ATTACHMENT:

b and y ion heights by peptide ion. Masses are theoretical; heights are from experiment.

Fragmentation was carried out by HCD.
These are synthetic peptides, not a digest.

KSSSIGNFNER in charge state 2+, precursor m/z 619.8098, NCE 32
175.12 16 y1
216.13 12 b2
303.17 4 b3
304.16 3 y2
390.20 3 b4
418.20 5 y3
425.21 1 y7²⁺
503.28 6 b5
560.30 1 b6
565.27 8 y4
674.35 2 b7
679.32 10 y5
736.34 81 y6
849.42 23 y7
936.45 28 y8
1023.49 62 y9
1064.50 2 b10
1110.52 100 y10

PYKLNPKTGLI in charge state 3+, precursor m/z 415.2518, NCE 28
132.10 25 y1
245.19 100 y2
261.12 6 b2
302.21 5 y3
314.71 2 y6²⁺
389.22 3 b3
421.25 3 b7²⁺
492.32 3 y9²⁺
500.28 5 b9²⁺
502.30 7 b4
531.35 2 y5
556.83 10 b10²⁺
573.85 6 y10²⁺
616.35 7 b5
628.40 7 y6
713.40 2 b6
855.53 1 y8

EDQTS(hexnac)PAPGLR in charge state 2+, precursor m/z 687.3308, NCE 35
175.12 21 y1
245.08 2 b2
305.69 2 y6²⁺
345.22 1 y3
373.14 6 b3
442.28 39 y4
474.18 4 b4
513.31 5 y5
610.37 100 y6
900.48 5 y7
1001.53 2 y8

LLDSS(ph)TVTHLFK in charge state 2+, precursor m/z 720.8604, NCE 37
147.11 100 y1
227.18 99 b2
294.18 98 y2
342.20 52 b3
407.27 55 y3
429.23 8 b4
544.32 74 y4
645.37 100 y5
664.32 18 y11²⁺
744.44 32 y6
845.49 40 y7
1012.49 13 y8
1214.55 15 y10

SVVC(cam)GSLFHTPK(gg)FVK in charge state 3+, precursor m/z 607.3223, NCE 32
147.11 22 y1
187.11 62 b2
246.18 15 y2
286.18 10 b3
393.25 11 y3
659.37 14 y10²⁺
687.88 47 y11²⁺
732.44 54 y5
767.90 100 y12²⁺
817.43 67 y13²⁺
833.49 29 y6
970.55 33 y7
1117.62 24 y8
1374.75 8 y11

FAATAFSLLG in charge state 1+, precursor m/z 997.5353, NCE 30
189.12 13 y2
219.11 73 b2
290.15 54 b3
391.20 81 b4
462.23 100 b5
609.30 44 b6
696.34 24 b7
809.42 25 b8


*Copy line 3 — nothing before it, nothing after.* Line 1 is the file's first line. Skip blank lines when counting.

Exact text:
These are synthetic peptides, not a digest.